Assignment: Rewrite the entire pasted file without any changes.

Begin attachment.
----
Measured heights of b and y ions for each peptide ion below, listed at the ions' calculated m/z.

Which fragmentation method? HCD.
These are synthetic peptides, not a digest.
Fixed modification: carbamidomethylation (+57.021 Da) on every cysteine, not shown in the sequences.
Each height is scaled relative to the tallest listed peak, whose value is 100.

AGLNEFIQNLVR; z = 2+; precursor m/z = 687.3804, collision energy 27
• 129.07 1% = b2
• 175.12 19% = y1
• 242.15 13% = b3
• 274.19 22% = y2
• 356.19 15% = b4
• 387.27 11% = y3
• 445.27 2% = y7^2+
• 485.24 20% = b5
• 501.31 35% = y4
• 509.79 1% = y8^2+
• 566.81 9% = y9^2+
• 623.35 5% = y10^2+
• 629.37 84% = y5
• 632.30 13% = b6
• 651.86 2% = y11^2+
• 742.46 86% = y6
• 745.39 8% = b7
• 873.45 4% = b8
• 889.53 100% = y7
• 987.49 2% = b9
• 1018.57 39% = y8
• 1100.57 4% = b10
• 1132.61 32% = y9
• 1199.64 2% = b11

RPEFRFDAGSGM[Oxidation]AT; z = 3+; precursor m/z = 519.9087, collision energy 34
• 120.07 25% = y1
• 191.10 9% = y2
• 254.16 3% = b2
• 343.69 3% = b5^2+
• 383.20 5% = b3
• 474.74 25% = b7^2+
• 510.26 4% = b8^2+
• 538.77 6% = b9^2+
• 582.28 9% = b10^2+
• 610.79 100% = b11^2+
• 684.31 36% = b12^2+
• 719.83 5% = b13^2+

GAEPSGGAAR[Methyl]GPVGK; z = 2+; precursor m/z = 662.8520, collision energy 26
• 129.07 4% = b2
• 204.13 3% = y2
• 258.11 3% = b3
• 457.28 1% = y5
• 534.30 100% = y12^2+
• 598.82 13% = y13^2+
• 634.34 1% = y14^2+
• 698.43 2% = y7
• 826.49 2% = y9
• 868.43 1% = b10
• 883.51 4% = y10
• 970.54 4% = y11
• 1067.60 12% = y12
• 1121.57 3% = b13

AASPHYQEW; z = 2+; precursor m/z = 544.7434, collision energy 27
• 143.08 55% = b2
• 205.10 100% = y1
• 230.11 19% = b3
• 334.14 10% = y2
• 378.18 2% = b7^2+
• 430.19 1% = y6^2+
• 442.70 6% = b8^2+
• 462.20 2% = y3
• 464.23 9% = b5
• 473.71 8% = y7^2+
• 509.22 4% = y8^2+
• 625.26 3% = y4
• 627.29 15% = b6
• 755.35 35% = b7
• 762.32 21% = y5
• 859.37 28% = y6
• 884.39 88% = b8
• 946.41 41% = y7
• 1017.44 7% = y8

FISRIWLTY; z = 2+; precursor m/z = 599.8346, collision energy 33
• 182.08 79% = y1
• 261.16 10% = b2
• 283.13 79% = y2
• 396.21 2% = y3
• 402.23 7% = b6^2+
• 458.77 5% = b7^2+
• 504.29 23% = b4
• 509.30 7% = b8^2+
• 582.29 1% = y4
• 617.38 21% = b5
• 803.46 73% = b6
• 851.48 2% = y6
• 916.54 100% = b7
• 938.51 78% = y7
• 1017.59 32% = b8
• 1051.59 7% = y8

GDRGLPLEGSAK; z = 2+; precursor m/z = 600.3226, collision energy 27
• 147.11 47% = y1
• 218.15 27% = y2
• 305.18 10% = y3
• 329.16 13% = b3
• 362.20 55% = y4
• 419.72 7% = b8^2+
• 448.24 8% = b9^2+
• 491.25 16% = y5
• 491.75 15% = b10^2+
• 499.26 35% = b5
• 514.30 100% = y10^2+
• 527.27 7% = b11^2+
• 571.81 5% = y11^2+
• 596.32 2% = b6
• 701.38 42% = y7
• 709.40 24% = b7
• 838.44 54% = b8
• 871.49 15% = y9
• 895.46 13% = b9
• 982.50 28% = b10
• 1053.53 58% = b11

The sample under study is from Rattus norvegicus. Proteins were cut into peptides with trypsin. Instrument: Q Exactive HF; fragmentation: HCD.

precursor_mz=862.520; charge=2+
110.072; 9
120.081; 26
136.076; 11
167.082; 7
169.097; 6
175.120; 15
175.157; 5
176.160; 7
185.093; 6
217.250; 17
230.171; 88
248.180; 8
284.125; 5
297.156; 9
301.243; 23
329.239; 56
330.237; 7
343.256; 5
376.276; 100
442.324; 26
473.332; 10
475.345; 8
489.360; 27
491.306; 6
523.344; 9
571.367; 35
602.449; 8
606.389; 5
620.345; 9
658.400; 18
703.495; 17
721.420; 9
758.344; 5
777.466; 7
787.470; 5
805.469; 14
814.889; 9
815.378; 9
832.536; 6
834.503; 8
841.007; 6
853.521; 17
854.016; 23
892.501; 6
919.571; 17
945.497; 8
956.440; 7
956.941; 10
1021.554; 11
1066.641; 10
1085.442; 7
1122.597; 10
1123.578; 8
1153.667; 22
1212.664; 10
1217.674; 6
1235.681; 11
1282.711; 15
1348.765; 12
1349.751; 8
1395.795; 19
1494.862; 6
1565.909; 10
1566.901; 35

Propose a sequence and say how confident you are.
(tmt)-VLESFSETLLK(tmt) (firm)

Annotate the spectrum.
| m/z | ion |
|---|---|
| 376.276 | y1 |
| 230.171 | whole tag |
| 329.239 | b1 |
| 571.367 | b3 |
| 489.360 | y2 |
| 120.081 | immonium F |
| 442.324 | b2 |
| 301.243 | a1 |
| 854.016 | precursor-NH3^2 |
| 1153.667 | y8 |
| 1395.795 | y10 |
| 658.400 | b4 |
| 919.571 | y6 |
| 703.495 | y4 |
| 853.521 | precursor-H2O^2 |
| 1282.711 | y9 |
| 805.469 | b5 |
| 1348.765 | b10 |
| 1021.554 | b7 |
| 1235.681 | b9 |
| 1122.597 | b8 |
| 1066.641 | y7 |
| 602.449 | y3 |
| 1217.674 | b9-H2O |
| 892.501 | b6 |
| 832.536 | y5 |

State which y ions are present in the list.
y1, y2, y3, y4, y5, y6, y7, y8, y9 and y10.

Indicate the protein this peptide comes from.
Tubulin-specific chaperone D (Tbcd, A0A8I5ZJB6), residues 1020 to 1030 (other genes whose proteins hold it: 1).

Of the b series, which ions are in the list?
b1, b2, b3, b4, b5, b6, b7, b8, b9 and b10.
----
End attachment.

Measured heights of b and y ions for each peptide ion below, listed at the ions' calculated m/z.

Which fragmentation method? HCD.
These are synthetic peptides, not a digest.
Fixed modification: carbamidomethylation (+57.021 Da) on every cysteine, not shown in the sequences.
Each height is scaled relative to the tallest listed peak, whose value is 100.

AGLNEFIQNLVR; z = 2+; precursor m/z = 687.3804, collision energy 27
• 129.07 1% = b2
• 175.12 19% = y1
• 242.15 13% = b3
• 274.19 22% = y2
• 356.19 15% = b4
• 387.27 11% = y3
• 445.27 2% = y7^2+
• 485.24 20% = b5
• 501.31 35% = y4
• 509.79 1% = y8^2+
• 566.81 9% = y9^2+
• 623.35 5% = y10^2+
• 629.37 84% = y5
• 632.30 13% = b6
• 651.86 2% = y11^2+
• 742.46 86% = y6
• 745.39 8% = b7
• 873.45 4% = b8
• 889.53 100% = y7
• 987.49 2% = b9
• 1018.57 39% = y8
• 1100.57 4% = b10
• 1132.61 32% = y9
• 1199.64 2% = b11

RPEFRFDAGSGM[Oxidation]AT; z = 3+; precursor m/z = 519.9087, collision energy 34
• 120.07 25% = y1
• 191.10 9% = y2
• 254.16 3% = b2
• 343.69 3% = b5^2+
• 383.20 5% = b3
• 474.74 25% = b7^2+
• 510.26 4% = b8^2+
• 538.77 6% = b9^2+
• 582.28 9% = b10^2+
• 610.79 100% = b11^2+
• 684.31 36% = b12^2+
• 719.83 5% = b13^2+

GAEPSGGAAR[Methyl]GPVGK; z = 2+; precursor m/z = 662.8520, collision energy 26
• 129.07 4% = b2
• 204.13 3% = y2
• 258.11 3% = b3
• 457.28 1% = y5
• 534.30 100% = y12^2+
• 598.82 13% = y13^2+
• 634.34 1% = y14^2+
• 698.43 2% = y7
• 826.49 2% = y9
• 868.43 1% = b10
• 883.51 4% = y10
• 970.54 4% = y11
• 1067.60 12% = y12
• 1121.57 3% = b13

AASPHYQEW; z = 2+; precursor m/z = 544.7434, collision energy 27
• 143.08 55% = b2
• 205.10 100% = y1
• 230.11 19% = b3
• 334.14 10% = y2
• 378.18 2% = b7^2+
• 430.19 1% = y6^2+
• 442.70 6% = b8^2+
• 462.20 2% = y3
• 464.23 9% = b5
• 473.71 8% = y7^2+
• 509.22 4% = y8^2+
• 625.26 3% = y4
• 627.29 15% = b6
• 755.35 35% = b7
• 762.32 21% = y5
• 859.37 28% = y6
• 884.39 88% = b8
• 946.41 41% = y7
• 1017.44 7% = y8

FISRIWLTY; z = 2+; precursor m/z = 599.8346, collision energy 33
• 182.08 79% = y1
• 261.16 10% = b2
• 283.13 79% = y2
• 396.21 2% = y3
• 402.23 7% = b6^2+
• 458.77 5% = b7^2+
• 504.29 23% = b4
• 509.30 7% = b8^2+
• 582.29 1% = y4
• 617.38 21% = b5
• 803.46 73% = b6
• 851.48 2% = y6
• 916.54 100% = b7
• 938.51 78% = y7
• 1017.59 32% = b8
• 1051.59 7% = y8

GDRGLPLEGSAK; z = 2+; precursor m/z = 600.3226, collision energy 27
• 147.11 47% = y1
• 218.15 27% = y2
• 305.18 10% = y3
• 329.16 13% = b3
• 362.20 55% = y4
• 419.72 7% = b8^2+
• 448.24 8% = b9^2+
• 491.25 16% = y5
• 491.75 15% = b10^2+
• 499.26 35% = b5
• 514.30 100% = y10^2+
• 527.27 7% = b11^2+
• 571.81 5% = y11^2+
• 596.32 2% = b6
• 701.38 42% = y7
• 709.40 24% = b7
• 838.44 54% = b8
• 871.49 15% = y9
• 895.46 13% = b9
• 982.50 28% = b10
• 1053.53 58% = b11

The sample under study is from Rattus norvegicus. Proteins were cut into peptides with trypsin. Instrument: Q Exactive HF; fragmentation: HCD.

precursor_mz=862.520; charge=2+
110.072; 9
120.081; 26
136.076; 11
167.082; 7
169.097; 6
175.120; 15
175.157; 5
176.160; 7
185.093; 6
217.250; 17
230.171; 88
248.180; 8
284.125; 5
297.156; 9
301.243; 23
329.239; 56
330.237; 7
343.256; 5
376.276; 100
442.324; 26
473.332; 10
475.345; 8
489.360; 27
491.306; 6
523.344; 9
571.367; 35
602.449; 8
606.389; 5
620.345; 9
658.400; 18
703.495; 17
721.420; 9
758.344; 5
777.466; 7
787.470; 5
805.469; 14
814.889; 9
815.378; 9
832.536; 6
834.503; 8
841.007; 6
853.521; 17
854.016; 23
892.501; 6
919.571; 17
945.497; 8
956.440; 7
956.941; 10
1021.554; 11
1066.641; 10
1085.442; 7
1122.597; 10
1123.578; 8
1153.667; 22
1212.664; 10
1217.674; 6
1235.681; 11
1282.711; 15
1348.765; 12
1349.751; 8
1395.795; 19
1494.862; 6
1565.909; 10
1566.901; 35

Propose a sequence and say how confident you are.
(tmt)-VLESFSETLLK(tmt) (firm)

Annotate the spectrum.
| m/z | ion |
|---|---|
| 376.276 | y1 |
| 230.171 | whole tag |
| 329.239 | b1 |
| 571.367 | b3 |
| 489.360 | y2 |
| 120.081 | immonium F |
| 442.324 | b2 |
| 301.243 | a1 |
| 854.016 | precursor-NH3^2 |
| 1153.667 | y8 |
| 1395.795 | y10 |
| 658.400 | b4 |
| 919.571 | y6 |
| 703.495 | y4 |
| 853.521 | precursor-H2O^2 |
| 1282.711 | y9 |
| 805.469 | b5 |
| 1348.765 | b10 |
| 1021.554 | b7 |
| 1235.681 | b9 |
| 1122.597 | b8 |
| 1066.641 | y7 |
| 602.449 | y3 |
| 1217.674 | b9-H2O |
| 892.501 | b6 |
| 832.536 | y5 |

State which y ions are present in the list.
y1, y2, y3, y4, y5, y6, y7, y8, y9 and y10.

Indicate the protein this peptide comes from.
Tubulin-specific chaperone D (Tbcd, A0A8I5ZJB6), residues 1020 to 1030 (other genes whose proteins hold it: 1).

Of the b series, which ions are in the list?
b1, b2, b3, b4, b5, b6, b7, b8, b9 and b10.